Caution beyond code

October 1, 2008 By    

The process of achieving safe results is always a slippery slope.

Jay Johnston
Jay Johnston

Many code requirements are well founded, rationally reasoned and well scrutinized for practical application. They are not minimum standards – they are the standards.

The slope becomes slippery when plaintiffs’ attorneys and self-serving experts infer that the propane marketer failed to enforce code (with no authority to do so) or failed to recommend and/or enforce practices that exceed code.

For example, when a homeowner tries to install his own water heater, creating a leak and subsequent fire or explosion, numerous code issues may have been violated. In truth, the homeowner is required to adhere to code. A propane supplier has no jurisdiction or authority to save the homeowner from ill-advised acts of ignorance.

The safety communication by the propane marketer warning against such practice falls under what the legal community calls duty to warn. However, common sense is tough to enforce. It is a good idea, but may not be required by code.

Amazingly, some folks will claim they are drowning in a sea of safety information, so they never read it. Such ignorance causes accidents.

There are lots of warnings. Big box do-it-yourself stores sell water heaters bearing stickers and decals that reflect both code and non-code recommendations. They also come with other warning material and manufacturer’s instructions for safe use. For some reason, after an accident, only material given by the propane company is viewed pertinent and subject to scrutiny. An attorney hunting for money will suggest it is unfair to expect a homeowner to read and adhere to code requirements and safety warnings.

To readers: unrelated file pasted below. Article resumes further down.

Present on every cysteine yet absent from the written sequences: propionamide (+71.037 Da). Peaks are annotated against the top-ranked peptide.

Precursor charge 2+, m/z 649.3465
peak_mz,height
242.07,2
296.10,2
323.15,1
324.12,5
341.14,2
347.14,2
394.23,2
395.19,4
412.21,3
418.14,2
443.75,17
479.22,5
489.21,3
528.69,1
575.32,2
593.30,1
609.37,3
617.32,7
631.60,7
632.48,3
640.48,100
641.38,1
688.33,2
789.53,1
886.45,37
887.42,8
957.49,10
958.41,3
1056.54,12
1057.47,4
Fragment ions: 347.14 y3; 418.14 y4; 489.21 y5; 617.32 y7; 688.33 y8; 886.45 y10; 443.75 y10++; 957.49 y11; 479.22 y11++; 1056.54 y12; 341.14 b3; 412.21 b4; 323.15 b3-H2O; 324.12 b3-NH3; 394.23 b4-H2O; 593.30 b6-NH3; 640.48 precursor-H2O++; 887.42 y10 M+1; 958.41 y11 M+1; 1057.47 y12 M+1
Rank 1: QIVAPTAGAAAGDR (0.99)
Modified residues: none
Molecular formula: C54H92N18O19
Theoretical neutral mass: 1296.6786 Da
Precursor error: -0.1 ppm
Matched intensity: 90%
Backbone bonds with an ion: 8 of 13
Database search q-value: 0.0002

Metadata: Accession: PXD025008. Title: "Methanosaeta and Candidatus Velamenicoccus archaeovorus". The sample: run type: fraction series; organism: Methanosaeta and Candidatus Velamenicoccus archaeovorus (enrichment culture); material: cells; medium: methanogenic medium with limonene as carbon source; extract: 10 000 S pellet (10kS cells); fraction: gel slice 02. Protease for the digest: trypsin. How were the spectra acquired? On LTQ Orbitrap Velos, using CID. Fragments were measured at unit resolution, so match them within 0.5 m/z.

Can you really find someone negligent for recommending caution that exceeds code? It’s a slippery slope.

This also relates to commercial and industrial applications. OSHA and other mandatory code requirements reflect the duty of the employer to facilitate compliance – not the propane marketer. Failure on the part of any business to provide training and mandate use of personal protection equipment should be subject to regulatory authority.

It is important to note that the propane company as a fuel supplier is not a regulatory body. Therefore, they have no authority to enforce state or local codes. Yet, some personal injury attorneys or workers compensation insurance companies will allege that failure to exercise such authority constitutes negligence. Not only is that wrong, but it severely inhibits communication that suggests safety measures that exceed code requirements.

The propane industry gets unfairly trapped by any gray allegation that infers it should have exceeded code or should have known a customer was a handyman and therefore given him extra safety scrutiny.

Warning consumers about unsafe acts may prevent accidents and help facilitate the safe use of propane. Such communications should never be viewed as the last word, obligation or having any real jurisdiction – especially when unrelated to cause. It is wrong to squeeze money from propane marketers just because they have insurance. Liability insurance should not be an extension of social welfare.

The propane industry should not be in a position where we feel financially trapped by recommending caution beyond code.

Jay Johnston (www.thesafetyleader.com) is an insurance agent, business insurance coach and consultant, safety writer and inspirational speaker. Jay can be reached at jay@thesafetyleader.com or 952-935-5350.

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